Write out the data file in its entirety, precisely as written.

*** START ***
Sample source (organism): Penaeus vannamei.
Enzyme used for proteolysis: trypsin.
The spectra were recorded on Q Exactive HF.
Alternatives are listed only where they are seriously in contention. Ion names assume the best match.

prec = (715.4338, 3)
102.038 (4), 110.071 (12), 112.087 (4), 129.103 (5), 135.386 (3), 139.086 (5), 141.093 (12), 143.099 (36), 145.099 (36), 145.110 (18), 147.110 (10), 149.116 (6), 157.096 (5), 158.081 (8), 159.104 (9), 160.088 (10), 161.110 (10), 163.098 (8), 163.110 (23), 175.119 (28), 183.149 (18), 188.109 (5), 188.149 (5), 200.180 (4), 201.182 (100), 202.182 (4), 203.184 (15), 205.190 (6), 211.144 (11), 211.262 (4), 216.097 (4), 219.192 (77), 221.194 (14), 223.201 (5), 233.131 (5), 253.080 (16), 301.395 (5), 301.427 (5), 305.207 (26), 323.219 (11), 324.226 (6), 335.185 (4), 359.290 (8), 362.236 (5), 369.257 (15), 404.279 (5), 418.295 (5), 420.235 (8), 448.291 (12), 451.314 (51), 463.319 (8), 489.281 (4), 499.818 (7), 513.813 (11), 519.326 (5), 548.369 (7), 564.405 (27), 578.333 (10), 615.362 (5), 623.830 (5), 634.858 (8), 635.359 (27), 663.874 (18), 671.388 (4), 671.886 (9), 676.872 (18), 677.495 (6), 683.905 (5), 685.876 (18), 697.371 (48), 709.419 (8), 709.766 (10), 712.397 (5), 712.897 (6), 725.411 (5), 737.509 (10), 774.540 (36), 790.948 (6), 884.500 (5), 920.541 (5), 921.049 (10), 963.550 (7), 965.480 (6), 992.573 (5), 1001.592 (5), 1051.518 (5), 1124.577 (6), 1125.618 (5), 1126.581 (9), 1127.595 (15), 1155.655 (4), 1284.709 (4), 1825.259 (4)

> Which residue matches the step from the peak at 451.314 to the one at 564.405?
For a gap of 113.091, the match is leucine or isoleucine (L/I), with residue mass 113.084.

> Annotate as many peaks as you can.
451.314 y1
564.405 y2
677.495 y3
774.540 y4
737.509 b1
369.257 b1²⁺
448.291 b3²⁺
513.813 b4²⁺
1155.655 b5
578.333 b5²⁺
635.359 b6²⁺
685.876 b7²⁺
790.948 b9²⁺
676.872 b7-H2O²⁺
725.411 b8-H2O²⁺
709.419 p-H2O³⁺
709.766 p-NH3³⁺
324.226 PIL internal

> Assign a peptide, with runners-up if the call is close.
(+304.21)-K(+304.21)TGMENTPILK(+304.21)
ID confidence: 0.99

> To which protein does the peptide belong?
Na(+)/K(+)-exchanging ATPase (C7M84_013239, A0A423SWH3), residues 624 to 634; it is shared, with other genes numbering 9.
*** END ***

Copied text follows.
Sample source (organism): Penaeus vannamei.
Enzyme used for proteolysis: trypsin.
The spectra were recorded on Q Exactive HF.
Alternatives are listed only where they are seriously in contention. Ion names assume the best match.

prec = (715.4338, 3)
102.038 (4), 110.071 (12), 112.087 (4), 129.103 (5), 135.386 (3), 139.086 (5), 141.093 (12), 143.099 (36), 145.099 (36), 145.110 (18), 147.110 (10), 149.116 (6), 157.096 (5), 158.081 (8), 159.104 (9), 160.088 (10), 161.110 (10), 163.098 (8), 163.110 (23), 175.119 (28), 183.149 (18), 188.109 (5), 188.149 (5), 200.180 (4), 201.182 (100), 202.182 (4), 203.184 (15), 205.190 (6), 211.144 (11), 211.262 (4), 216.097 (4), 219.192 (77), 221.194 (14), 223.201 (5), 233.131 (5), 253.080 (16), 301.395 (5), 301.427 (5), 305.207 (26), 323.219 (11), 324.226 (6), 335.185 (4), 359.290 (8), 362.236 (5), 369.257 (15), 404.279 (5), 418.295 (5), 420.235 (8), 448.291 (12), 451.314 (51), 463.319 (8), 489.281 (4), 499.818 (7), 513.813 (11), 519.326 (5), 548.369 (7), 564.405 (27), 578.333 (10), 615.362 (5), 623.830 (5), 634.858 (8), 635.359 (27), 663.874 (18), 671.388 (4), 671.886 (9), 676.872 (18), 677.495 (6), 683.905 (5), 685.876 (18), 697.371 (48), 709.419 (8), 709.766 (10), 712.397 (5), 712.897 (6), 725.411 (5), 737.509 (10), 774.540 (36), 790.948 (6), 884.500 (5), 920.541 (5), 921.049 (10), 963.550 (7), 965.480 (6), 992.573 (5), 1001.592 (5), 1051.518 (5), 1124.577 (6), 1125.618 (5), 1126.581 (9), 1127.595 (15), 1155.655 (4), 1284.709 (4), 1825.259 (4)

> Which residue matches the step from the peak at 451.314 to the one at 564.405?
For a gap of 113.091, the match is leucine or isoleucine (L/I), with residue mass 113.084.

> Annotate as many peaks as you can.
451.314 y1
564.405 y2
677.495 y3
774.540 y4
737.509 b1
369.257 b1²⁺
448.291 b3²⁺
513.813 b4²⁺
1155.655 b5
578.333 b5²⁺
635.359 b6²⁺
685.876 b7²⁺
790.948 b9²⁺
676.872 b7-H2O²⁺
725.411 b8-H2O²⁺
709.419 p-H2O³⁺
709.766 p-NH3³⁺
324.226 PIL internal

> Assign a peptide, with runners-up if the call is close.
(+304.21)-K(+304.21)TGMENTPILK(+304.21)
ID confidence: 0.99

> To which protein does the peptide belong?
Na(+)/K(+)-exchanging ATPase (C7M84_013239, A0A423SWH3), residues 624 to 634; it is shared, with other genes numbering 9.